In 2020, Bremont decided to relaunch the MBII with an ever-so-slightly altered aesthetic (black, white and even blue dials now come as standard) but more importantly, with a comprehensive suite of customisable options. This relaunch not only gives Bremont yet another opportunity to market its brand (and it’s known for spending large sums on public awareness) but it gives customers a chance to own a Bremont timepiece unlike any other.
We took delivery of a ‘regular’ model of the 2020 MBII – by that we mean a model you can purchase directly from the company’s website with no customisable options selected – and spent a few days wearing it, not only to get a better understanding of Bremont as a brand and its direction but more simply because when we saw the press images, we immediately fell in love.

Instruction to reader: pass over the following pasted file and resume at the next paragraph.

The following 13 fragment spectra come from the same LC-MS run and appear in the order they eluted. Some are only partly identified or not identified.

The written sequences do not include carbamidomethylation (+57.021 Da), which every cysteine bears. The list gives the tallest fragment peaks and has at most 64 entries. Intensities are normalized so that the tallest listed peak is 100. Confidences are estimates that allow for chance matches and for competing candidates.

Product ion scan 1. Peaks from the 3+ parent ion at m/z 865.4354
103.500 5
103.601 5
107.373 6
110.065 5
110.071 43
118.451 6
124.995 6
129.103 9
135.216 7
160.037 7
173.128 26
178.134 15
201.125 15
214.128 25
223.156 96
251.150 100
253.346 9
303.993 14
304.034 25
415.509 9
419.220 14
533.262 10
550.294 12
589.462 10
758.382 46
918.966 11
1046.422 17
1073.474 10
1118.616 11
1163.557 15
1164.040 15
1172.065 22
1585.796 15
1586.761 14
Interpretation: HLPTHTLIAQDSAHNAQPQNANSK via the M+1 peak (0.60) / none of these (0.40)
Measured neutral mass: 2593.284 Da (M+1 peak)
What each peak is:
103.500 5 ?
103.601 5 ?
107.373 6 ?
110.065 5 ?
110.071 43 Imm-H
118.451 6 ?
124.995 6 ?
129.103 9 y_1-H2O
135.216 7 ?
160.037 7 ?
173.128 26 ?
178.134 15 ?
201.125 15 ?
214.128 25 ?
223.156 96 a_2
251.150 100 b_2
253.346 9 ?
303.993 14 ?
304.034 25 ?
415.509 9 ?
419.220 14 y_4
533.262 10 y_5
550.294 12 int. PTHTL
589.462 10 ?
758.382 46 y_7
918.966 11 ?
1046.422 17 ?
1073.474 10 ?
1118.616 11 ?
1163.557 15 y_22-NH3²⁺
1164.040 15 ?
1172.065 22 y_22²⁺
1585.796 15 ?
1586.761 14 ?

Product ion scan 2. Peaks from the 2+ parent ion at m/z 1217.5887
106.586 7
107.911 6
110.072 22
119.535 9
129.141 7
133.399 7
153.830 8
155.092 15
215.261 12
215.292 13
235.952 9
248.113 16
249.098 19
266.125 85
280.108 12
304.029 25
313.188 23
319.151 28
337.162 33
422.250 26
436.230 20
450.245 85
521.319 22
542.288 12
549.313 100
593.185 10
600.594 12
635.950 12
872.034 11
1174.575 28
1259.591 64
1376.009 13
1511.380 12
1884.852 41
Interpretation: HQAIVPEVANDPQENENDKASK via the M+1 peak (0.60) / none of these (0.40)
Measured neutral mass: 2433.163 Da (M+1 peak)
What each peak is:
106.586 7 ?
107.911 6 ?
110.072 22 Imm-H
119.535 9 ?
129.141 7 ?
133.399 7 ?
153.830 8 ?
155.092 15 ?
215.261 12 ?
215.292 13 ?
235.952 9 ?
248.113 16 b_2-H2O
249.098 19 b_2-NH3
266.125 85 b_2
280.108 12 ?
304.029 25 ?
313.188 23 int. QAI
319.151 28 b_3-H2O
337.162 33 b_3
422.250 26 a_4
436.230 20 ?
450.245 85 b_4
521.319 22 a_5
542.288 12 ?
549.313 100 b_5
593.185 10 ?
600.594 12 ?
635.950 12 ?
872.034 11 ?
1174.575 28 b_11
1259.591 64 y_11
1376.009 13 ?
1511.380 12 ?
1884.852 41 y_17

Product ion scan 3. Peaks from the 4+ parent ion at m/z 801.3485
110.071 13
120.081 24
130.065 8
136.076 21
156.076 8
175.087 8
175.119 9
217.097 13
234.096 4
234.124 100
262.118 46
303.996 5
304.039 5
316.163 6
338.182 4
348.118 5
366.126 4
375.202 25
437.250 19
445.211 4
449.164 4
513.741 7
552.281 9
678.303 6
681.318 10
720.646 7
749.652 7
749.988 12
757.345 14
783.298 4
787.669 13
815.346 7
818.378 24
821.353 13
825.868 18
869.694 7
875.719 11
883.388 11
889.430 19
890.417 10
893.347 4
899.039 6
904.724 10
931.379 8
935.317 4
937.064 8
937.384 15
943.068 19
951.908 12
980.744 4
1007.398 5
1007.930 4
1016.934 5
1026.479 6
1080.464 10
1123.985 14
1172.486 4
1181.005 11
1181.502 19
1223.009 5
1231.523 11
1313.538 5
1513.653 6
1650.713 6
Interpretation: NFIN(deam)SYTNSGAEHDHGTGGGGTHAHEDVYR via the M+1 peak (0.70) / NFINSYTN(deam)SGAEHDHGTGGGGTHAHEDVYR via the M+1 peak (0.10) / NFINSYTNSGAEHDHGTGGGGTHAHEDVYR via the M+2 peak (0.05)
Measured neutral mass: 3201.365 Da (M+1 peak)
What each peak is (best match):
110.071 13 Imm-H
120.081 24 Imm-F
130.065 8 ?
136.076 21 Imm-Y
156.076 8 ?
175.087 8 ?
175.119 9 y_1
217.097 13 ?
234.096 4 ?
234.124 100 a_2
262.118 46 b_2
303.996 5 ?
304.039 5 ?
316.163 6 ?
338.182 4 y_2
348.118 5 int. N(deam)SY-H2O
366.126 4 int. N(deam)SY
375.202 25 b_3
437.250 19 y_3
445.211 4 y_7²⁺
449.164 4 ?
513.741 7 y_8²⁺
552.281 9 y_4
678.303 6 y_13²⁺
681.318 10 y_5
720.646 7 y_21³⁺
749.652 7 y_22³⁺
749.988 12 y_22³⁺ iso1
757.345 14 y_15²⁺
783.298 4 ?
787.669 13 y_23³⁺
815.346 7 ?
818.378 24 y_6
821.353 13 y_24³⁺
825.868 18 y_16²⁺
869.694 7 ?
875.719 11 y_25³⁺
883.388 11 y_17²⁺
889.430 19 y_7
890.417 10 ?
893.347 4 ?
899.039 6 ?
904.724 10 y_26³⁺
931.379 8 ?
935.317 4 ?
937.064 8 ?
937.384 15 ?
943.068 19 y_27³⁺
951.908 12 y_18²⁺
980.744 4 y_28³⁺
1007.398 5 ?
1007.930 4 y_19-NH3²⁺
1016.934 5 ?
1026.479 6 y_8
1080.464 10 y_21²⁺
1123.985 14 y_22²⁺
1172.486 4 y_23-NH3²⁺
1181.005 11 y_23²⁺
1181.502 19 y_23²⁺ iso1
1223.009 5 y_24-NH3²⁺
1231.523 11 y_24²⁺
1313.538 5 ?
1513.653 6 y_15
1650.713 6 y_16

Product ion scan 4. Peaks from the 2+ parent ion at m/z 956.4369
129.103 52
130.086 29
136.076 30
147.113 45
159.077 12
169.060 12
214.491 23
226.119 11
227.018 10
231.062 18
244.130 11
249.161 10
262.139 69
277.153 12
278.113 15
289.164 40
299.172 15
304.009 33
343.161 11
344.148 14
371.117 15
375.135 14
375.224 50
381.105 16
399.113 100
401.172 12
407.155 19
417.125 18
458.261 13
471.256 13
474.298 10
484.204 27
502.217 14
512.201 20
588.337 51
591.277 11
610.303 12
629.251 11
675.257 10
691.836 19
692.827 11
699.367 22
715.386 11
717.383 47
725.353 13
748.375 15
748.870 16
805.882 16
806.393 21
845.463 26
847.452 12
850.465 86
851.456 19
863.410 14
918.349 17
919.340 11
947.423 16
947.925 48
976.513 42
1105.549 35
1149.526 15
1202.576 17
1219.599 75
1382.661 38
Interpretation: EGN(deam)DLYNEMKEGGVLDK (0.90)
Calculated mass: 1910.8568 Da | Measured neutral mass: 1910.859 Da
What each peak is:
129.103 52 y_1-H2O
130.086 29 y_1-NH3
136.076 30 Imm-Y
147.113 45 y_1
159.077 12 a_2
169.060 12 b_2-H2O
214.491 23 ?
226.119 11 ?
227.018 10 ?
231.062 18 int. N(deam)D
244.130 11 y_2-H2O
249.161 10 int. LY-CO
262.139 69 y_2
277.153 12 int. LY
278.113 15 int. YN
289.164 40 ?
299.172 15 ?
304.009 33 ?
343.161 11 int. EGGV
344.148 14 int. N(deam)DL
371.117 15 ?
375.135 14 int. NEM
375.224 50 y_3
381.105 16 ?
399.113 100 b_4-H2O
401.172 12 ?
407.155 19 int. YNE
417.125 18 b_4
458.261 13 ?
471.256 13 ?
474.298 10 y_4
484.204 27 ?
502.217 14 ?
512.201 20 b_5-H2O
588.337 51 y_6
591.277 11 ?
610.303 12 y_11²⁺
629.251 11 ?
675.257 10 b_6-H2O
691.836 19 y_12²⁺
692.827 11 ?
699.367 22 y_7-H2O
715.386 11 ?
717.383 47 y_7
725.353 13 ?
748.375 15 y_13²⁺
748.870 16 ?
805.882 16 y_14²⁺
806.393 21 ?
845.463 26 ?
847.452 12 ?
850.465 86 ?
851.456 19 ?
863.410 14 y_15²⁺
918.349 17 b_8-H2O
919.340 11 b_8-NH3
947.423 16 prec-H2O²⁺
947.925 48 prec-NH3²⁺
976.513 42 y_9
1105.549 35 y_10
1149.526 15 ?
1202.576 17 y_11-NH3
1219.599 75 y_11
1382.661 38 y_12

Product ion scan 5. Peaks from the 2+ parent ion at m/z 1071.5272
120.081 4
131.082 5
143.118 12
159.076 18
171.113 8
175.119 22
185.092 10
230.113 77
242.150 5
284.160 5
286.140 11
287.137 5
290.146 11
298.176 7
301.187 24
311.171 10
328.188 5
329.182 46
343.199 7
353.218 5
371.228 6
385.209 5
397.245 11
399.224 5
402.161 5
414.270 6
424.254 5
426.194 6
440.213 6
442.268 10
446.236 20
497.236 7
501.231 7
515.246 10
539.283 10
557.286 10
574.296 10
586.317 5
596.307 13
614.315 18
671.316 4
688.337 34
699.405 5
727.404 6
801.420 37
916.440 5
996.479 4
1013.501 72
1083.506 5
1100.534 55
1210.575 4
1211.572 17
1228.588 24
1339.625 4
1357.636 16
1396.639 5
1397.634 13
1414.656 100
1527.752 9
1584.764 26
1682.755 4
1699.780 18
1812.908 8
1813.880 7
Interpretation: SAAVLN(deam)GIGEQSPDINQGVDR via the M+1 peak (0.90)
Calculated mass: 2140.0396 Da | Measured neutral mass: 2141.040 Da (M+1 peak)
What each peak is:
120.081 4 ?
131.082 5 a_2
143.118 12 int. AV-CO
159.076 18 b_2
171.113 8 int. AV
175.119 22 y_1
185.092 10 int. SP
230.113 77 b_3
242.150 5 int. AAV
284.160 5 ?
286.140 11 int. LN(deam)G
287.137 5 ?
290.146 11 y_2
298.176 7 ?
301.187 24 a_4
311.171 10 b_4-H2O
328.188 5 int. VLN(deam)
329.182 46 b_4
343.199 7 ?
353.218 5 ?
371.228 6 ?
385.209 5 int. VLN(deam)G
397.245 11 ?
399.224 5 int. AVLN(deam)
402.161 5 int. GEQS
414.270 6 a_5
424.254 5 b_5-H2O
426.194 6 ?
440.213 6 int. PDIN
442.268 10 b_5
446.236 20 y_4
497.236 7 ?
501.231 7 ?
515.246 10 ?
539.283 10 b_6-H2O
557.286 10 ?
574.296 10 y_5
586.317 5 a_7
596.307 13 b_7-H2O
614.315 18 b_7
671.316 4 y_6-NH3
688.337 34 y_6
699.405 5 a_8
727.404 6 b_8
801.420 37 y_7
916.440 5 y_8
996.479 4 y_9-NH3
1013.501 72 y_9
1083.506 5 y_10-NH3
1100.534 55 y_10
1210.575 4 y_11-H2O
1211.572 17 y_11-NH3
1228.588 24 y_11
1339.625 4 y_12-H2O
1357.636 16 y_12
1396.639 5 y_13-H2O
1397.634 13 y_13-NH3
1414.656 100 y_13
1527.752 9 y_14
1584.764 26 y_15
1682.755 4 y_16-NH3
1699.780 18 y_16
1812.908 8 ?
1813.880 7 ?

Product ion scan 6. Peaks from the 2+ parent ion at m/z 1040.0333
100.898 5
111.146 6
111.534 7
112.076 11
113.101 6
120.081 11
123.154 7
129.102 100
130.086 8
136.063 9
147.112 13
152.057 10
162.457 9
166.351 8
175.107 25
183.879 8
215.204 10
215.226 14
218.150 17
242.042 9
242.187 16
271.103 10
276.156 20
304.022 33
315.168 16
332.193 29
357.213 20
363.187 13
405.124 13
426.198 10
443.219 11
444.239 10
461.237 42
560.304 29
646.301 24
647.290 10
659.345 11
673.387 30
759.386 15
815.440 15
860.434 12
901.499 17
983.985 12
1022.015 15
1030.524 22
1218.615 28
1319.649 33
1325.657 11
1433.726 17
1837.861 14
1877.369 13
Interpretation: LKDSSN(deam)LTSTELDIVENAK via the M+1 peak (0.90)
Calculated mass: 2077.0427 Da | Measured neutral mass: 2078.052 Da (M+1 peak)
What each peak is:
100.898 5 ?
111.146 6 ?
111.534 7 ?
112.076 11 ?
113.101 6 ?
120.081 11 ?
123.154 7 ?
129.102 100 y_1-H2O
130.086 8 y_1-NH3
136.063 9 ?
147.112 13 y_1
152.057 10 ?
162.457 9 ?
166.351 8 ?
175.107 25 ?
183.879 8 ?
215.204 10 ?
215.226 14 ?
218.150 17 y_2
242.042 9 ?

Bremont MBII Quick Facts
MATERIAL: B-EBE2000 Hardened Stainless Steel
MOVEMENT: BE-36AE, based on ETA 2836-2
If you’re familiar with the 2009-era MBII, then this updated model will probably look startlingly different. If, however, you’re new to the brand or at least the MBII series, then you’ll instantly notice the clean dial. Clean in the sense the only complication is a date window, although we wouldn’t quite call it minimalist, at least compared to some other watches that fall into a similar category.
Despite it sporting the same 43mm diameter as its predecessor, this 2020 MBII actually gives the illusion that it’s smaller, due to a more prominent and darker-in-colour (on the black dial version, at least) chapter ring. Bremont has also stripped back the minute markers, making them less pronounced, letting the hour markers take centre stage instead.